There is no doubt that our built environment has a profound impact on our health, well-being, happiness and productivity. It can shape our habits and choices, regulate our sleep-wake cycle, drive us toward healthy and unhealthy choices, and passively influence our health through the quality of our surroundings. Better air quality means fewer pollutants in the air and more oxygen to breathe.
According to a study by WELL, we spend 90% of our time indoors, hence it is imperative for us to understand the impact of indoor air on our health and wellness as occupants. Indoor Air Quality (IAQ) is a large part of the overall indoor environment that has a direct impact on occupants USGBC and IGBC have their own wellness related standards –the “WELL” Standard for USGBC and the “Health and Well Being Standard” of IGBC.
Health & Wellness is one of the largest growing markets, which is directly impacted by the rising demand of consumers. In the next two years, the owners, designers and builders are expecting health to have a higher influence on design and construction decisions of owners. Wellness Standards provide the opportunity to design and build with a humancentred approach, ultimately supporting the industry in addressing human health.
A wellness certified project adds value to the well being and health of its building occupants. It is helpful in generating a meaningful return on investment, thereby increasing savings and productivity. People should eventually be the centre of all the decisions for design and construction, as it will not only add value to the real estate assets, but also generate savings for the business.
As personnel costs significantly outweigh the design and construction costs as well as the maintenance and operations costs, we should focus on addressing occupants health channels for a meaningful return on investment. About 90% of the employees admitted that their attitude about work is adversely affected by the quality of their workplace environment. Physical workplace is one of the top three factors affecting performance and job satisfaction.
Wellness factors empower the creation of healthy environments for people to live, work and play, enhancing occupant health and quality of life globally. These factors can be broadly categorised in seven categories, or concepts, relevant to occupant health and well-being in the built environment: air, water, nourishment, light, fitness, comfort and mind.
The Standards for Air promote clean air through reducing or minimizing the sources of indoor air pollution, requiring optimal indoor air quality to support the health &well-being of building occupants. Strategies include removal of airborne contaminants, prevention and purification.
A recent study by teams from Harvard and Syracuse Universities on indoor air quality suggests that employees in green environmental conditions performed 61% better on cognitive tasks than in standard office conditions. And if one doubles the ventilation, cognitive performance can be increased by more than 100%.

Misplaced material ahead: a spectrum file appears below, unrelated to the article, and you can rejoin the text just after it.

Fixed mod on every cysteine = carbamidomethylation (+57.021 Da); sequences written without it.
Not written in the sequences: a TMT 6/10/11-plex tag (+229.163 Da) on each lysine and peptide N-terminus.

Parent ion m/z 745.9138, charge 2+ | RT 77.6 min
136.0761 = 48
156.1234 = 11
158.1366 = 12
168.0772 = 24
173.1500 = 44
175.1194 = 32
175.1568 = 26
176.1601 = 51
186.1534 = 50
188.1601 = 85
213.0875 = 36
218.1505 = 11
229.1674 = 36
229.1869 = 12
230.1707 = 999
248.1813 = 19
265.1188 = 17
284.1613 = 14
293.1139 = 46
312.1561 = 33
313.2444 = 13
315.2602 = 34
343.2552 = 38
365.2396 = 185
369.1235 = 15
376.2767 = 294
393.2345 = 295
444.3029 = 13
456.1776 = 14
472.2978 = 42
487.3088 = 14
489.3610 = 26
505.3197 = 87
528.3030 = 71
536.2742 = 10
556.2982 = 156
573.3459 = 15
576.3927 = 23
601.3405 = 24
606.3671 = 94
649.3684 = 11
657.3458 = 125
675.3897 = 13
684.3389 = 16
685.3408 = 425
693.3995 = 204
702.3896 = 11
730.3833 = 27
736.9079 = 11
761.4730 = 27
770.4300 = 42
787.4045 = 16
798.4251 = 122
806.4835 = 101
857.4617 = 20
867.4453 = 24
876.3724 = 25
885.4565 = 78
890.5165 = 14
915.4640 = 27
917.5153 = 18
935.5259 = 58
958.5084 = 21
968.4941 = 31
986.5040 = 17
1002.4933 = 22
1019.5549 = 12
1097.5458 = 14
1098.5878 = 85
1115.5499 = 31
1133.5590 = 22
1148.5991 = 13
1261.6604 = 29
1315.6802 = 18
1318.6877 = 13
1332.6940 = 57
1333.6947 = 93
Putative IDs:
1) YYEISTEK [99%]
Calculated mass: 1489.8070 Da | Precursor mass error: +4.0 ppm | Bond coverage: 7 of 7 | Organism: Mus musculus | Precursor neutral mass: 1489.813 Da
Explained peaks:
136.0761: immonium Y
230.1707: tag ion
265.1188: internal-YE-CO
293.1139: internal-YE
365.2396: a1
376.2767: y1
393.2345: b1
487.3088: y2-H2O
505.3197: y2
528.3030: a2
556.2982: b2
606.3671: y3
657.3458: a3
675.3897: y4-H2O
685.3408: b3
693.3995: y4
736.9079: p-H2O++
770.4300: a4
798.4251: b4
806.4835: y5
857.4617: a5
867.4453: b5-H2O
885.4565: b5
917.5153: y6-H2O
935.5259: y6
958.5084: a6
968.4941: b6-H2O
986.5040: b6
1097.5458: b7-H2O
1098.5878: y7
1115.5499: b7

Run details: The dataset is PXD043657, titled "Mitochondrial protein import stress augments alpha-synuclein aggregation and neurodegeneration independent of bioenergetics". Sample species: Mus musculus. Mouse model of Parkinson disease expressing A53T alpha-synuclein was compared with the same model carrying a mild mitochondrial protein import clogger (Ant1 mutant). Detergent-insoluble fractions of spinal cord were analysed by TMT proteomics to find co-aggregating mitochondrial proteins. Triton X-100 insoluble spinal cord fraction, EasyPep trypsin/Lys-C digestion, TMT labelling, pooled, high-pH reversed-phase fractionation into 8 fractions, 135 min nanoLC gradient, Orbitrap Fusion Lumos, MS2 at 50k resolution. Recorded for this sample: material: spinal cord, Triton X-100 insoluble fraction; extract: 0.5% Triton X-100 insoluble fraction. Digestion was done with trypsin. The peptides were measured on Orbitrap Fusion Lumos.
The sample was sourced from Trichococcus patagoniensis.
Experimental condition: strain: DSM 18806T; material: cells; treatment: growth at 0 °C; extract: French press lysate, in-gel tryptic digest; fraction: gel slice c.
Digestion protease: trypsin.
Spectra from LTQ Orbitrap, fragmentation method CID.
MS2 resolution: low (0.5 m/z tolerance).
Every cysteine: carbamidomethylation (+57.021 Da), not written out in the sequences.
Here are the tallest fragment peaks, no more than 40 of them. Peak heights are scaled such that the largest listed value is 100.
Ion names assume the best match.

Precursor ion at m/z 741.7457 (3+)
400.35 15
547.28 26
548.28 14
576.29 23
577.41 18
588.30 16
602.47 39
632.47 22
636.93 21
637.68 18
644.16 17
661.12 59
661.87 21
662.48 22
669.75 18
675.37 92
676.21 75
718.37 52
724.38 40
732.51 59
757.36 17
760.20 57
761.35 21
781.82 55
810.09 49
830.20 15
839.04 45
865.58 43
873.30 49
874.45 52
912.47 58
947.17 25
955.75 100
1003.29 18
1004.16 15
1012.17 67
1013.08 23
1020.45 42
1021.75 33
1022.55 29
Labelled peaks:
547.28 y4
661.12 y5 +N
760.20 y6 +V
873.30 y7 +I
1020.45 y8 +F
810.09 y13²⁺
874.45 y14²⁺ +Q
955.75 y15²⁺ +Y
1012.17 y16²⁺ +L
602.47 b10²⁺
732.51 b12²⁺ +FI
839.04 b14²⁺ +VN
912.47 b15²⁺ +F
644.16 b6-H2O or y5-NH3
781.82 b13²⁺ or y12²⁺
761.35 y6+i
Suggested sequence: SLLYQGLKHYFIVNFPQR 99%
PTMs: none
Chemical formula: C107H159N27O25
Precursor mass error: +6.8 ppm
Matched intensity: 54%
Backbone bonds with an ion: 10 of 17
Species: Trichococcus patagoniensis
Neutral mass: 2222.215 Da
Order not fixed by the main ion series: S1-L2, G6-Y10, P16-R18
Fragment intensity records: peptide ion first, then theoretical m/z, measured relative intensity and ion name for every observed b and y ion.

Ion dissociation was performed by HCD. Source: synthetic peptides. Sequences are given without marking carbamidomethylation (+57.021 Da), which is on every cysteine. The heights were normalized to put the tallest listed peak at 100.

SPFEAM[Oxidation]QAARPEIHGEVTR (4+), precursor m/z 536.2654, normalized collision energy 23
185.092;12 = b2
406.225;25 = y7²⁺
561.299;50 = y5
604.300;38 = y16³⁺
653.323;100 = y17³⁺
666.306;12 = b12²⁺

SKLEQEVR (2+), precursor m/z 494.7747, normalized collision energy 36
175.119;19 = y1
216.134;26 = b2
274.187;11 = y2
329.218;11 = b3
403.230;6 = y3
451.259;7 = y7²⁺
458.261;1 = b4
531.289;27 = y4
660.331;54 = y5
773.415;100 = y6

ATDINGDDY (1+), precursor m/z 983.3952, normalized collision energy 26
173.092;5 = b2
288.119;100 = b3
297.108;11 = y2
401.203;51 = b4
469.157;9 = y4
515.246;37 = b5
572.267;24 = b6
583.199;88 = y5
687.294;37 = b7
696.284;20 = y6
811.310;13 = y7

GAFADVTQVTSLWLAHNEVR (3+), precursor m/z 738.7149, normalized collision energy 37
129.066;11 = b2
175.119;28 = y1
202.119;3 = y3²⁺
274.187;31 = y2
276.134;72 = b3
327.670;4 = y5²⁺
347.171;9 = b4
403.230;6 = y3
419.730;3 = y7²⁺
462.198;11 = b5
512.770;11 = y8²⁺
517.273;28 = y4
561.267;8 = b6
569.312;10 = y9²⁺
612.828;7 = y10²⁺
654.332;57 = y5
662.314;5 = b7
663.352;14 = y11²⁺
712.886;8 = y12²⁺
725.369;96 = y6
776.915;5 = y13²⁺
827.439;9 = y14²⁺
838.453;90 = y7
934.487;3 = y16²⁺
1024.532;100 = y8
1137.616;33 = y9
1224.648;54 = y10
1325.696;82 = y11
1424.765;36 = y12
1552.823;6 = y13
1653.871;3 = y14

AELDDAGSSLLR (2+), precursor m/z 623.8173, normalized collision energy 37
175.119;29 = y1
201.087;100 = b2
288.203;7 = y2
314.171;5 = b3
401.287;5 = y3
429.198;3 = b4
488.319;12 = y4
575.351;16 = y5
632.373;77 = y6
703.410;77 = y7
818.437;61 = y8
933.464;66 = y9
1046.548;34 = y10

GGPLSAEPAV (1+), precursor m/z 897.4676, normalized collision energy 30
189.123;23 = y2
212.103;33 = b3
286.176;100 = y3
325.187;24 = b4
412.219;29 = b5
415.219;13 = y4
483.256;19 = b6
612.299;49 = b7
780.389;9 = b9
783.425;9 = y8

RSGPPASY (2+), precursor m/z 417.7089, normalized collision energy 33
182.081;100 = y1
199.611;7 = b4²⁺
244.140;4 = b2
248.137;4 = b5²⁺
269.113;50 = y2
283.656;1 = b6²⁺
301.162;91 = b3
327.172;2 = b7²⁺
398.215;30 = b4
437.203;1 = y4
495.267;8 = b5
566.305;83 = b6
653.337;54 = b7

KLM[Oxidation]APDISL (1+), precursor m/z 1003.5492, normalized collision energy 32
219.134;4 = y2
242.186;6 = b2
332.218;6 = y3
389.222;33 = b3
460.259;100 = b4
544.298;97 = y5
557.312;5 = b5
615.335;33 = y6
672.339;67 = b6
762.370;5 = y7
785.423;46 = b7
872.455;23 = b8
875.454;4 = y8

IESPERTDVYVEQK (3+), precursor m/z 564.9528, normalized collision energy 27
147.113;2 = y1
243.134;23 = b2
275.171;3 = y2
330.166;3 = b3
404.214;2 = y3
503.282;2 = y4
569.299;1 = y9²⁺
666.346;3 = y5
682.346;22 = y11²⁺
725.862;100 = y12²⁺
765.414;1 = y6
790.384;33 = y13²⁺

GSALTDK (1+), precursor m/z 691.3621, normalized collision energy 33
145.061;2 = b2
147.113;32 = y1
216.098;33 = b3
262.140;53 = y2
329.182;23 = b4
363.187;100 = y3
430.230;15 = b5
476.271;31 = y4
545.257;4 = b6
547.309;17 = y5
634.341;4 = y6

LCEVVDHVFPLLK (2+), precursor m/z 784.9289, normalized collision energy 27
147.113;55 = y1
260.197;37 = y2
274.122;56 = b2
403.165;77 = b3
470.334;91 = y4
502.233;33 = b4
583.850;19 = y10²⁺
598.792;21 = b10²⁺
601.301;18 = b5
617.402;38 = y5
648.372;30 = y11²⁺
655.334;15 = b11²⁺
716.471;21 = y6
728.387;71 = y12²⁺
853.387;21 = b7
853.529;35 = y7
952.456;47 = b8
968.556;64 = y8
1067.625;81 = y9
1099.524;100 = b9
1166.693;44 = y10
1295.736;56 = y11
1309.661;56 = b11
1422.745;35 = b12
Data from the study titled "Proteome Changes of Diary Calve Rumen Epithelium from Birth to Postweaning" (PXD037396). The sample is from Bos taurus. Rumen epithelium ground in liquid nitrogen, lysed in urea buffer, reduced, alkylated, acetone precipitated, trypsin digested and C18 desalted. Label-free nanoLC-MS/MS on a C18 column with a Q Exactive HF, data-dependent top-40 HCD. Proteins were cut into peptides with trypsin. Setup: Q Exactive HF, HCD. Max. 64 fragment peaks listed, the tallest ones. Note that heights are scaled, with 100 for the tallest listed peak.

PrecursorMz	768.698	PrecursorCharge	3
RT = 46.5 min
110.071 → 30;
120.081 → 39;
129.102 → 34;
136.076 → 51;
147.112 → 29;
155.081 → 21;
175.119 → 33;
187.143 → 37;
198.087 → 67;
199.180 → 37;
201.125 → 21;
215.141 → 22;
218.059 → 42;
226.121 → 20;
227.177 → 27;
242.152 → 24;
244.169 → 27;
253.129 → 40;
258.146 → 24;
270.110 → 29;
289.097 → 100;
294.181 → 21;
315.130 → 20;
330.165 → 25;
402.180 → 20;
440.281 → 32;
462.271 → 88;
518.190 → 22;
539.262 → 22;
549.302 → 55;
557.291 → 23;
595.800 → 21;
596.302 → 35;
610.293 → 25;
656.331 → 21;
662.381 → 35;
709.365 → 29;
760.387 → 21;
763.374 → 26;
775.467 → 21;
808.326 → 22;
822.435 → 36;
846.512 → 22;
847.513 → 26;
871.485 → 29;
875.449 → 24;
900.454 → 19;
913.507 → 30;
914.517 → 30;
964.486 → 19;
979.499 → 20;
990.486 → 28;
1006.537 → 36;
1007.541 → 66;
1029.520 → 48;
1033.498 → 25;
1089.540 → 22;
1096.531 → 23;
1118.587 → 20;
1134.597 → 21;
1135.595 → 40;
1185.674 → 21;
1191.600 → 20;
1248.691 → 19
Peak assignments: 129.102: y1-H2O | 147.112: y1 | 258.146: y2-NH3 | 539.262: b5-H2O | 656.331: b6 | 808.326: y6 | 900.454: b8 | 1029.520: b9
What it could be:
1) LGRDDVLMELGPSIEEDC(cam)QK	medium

We can achieve the highest level of indoor air quality by taking care of the most common and deadliest pollutants.
PM2.5 – These are tiny and fine particles which tend to stay longer in the air than the heavy particles. This, therefore, increases the chances of humans or animals inhaling them into their bodies. These are able to penetrate deep into our lungs after bypassing the throat and nose, which may eventually result in them entering our circulatory system. The particles are known to worsen chronic diseases such as asthma, heart attack, bronchitis etc. In fact, exposure to these could result in premature deaths from heart and lung diseases.
CO2– At room temperature, carbon dioxide is an odorless, colorless, non-flammable gas. When CO2 hits 1000ppm in a room, workers feel slightly fatigued with common complaints of headaches and that result in low productivity. CO2 in the range of 2,000-5,000 ppm can result in poor concentration, loss of attention, increased heart rate and slight nausea.
TVOCs – These include a variety of chemical substances which can lead to fatal health illnesses. Typically, VOC concentrations are up to 10 times higher inside as compared to the outdoors. These are typically even higher after new constructions and a “flush out” phase is required before the occupants can move in. With long term monitoring, RESET Air (Standard for Air Quality for Indoor spaces) provides an alternative to standard industry practice in which spaces are flushed out, tested, certified, and unknowingly left to climb back up to hazardous levels.
To lead by example, our own building Paharpur Business Centre has been rated as one of the healthiest buildings of Delhi by the Central Pollution Control Board (CPCB), and also been tested to have very high air quality by Lawrence Berkeley National Labs (LBNL), California. We grow our own fresh airTM in the 50,000 square feet space. We are able to curate the best quality of air possible using a combination of sophisticated mechanical filtration as well as indoor plants. The result is air so fresh – it feels like mountain air.